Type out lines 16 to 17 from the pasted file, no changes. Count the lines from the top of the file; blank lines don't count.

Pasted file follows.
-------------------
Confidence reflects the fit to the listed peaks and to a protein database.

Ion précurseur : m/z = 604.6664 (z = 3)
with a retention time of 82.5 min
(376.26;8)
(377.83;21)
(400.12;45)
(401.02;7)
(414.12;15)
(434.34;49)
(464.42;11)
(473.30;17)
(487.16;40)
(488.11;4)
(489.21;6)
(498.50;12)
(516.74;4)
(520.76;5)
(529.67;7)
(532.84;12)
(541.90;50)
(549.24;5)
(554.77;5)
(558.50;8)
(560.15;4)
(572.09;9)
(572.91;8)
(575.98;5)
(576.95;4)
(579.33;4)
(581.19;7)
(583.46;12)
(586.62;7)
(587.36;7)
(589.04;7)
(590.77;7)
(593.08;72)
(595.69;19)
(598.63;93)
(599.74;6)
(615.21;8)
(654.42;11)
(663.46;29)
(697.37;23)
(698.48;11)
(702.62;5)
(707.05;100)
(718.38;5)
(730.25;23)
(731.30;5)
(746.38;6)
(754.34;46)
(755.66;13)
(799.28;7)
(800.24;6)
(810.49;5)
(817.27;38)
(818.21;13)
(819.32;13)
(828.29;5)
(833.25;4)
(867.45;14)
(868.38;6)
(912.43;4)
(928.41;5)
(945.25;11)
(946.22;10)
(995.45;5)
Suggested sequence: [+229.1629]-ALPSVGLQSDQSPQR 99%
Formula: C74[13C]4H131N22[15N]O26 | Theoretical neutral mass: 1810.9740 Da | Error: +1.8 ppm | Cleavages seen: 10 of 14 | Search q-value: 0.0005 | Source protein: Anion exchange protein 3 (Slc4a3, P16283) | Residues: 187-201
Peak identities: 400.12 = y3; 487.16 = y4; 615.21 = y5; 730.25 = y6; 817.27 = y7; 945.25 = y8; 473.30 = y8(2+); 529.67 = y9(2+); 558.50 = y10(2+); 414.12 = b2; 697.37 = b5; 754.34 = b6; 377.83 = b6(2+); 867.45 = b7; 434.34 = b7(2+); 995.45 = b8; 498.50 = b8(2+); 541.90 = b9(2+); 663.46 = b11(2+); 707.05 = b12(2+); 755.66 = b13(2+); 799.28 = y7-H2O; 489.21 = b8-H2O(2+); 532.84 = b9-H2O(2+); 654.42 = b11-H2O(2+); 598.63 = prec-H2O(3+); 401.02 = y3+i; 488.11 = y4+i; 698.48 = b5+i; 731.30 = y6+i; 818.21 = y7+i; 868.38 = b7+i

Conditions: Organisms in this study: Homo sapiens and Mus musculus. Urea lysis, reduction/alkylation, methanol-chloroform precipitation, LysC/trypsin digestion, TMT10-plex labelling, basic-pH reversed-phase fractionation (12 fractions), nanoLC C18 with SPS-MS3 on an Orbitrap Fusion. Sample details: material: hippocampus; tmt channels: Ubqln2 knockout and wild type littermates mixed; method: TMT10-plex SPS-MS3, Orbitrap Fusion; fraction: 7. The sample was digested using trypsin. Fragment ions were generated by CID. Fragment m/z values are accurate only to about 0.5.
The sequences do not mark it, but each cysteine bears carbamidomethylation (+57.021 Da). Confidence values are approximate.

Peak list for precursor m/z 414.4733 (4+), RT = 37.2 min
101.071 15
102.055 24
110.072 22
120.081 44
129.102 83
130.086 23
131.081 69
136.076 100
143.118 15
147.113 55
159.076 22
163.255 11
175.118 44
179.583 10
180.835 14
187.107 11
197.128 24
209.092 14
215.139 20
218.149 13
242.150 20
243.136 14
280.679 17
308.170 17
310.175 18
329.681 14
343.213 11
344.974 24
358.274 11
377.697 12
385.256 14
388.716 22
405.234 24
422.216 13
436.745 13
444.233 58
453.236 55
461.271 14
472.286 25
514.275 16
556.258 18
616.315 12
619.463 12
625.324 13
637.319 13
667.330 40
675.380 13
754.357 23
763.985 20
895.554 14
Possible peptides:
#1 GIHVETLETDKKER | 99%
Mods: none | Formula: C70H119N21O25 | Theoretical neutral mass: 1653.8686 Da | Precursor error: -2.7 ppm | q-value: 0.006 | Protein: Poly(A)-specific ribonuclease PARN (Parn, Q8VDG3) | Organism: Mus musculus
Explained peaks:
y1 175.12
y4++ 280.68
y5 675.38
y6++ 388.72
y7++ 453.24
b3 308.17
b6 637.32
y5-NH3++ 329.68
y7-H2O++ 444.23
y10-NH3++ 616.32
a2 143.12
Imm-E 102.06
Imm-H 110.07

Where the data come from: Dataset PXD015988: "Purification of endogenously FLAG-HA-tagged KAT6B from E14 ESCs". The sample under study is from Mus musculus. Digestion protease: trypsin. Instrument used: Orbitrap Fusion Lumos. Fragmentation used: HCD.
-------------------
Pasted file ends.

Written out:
(516.74;4)
(520.76;5)